Then Play On

I know today’s post was supposed to follow on the previous item about C.S. Lewis, but in this morning’s email was a very interesting note from my friend Gus Spathis.

Gus had found a brief essay – you can read it here – by Douglas R. Hofstadter, the restless polymath behind one of my favorite books, Gödel, Escher, Bach: An Eternal Golden Braid. In this item Hofstadter discusses the work of one David Cope, an artificial-intelligence researcher and composer from the University of California at Santa Cruz. Cope (I wonder if he is related to Edward Drinker Cope) has developed a computer program called EMI that generates new compositions in the style of various composers. Hofstadter summarizes the idea:

The deepest underlying principle behind EMI is what Cope terms “recombinant music” — the identification of recurrent structures of various sorts in a composer’s output, and the reusing of those structures in new arrangements, so as to construct a new piece “in the same style”. One can thus imagine feeding in Beethoven’s nine symphonies, and EMI coming out with Beethoven’s Tenth.

EMI’s central modus operandi, given a set of input pieces, is:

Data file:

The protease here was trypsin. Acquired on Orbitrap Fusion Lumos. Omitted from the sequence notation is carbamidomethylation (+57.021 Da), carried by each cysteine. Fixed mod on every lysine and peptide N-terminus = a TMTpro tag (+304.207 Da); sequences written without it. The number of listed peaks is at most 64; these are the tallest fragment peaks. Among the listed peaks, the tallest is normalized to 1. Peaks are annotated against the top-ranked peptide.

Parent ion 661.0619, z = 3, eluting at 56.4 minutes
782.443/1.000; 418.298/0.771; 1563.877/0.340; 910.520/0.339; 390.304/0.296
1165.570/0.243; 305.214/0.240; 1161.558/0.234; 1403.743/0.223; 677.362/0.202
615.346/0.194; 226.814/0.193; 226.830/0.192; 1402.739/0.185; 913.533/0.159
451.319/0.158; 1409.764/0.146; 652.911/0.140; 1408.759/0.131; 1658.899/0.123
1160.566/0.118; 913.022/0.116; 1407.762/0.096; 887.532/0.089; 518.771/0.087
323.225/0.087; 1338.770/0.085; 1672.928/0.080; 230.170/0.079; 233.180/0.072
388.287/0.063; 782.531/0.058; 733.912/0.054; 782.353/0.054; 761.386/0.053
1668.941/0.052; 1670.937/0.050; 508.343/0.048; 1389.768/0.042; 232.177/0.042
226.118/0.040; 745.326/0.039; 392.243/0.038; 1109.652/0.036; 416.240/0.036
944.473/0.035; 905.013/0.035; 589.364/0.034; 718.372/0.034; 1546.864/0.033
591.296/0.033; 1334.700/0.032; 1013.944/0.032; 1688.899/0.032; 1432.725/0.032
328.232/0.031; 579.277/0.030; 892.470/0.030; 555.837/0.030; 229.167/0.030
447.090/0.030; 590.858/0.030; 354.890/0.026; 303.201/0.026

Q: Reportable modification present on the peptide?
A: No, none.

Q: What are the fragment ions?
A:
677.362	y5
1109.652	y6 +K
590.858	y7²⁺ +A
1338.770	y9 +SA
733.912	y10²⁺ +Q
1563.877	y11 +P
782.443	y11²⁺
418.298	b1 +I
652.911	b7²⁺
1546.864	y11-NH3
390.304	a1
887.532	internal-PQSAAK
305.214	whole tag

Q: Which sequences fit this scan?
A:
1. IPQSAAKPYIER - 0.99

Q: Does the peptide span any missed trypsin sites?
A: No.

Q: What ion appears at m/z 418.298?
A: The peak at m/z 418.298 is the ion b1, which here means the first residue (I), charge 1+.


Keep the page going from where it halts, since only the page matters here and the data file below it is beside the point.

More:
(1) chop up; (2) reassemble.

There are, of course, significant principles constraining what can be tacked onto what, and these principles are formulated so as to guarantee coherence. I summarize these two principles as follows:

(1) Make the local flow-pattern of each voice similar to that in source pieces;
(2) Make the global positioning of fragments similar to that in source pieces.

What particularly bothered Hofstadter, a pianist himself, was EMI’s ability to generate a mazurka in the style of Chopin. Chopin’s music is to many (and I am inclined to feel this way myself) the most poignantly beautiful of all: the sweetest, the saddest, the tenderest, the most human, and for a computer program to have created a piece in Chopin’s style so well-composed that it fools even the savviest of listeners is to Hofstadter a tremendous blow. He lists some gloomy options:

(1) Chopin (for example) is a lot shallower than I had ever thought.
(2) Music is a lot shallower than I had ever thought.
(3) The human soul/mind is a lot shallower than I had ever thought.

He concludes:

…the day when music is finally and irrevocably reduced to syntactic pattern and pattern alone will be, to my old-fashioned way of looking at things, a very dark day indeed.

Strong stuff, coming from one of AI’s more enthusiastic proponents. And unquestionably Cope has achieved in EMI something truly remarkable; take a listen to some of the pieces available here.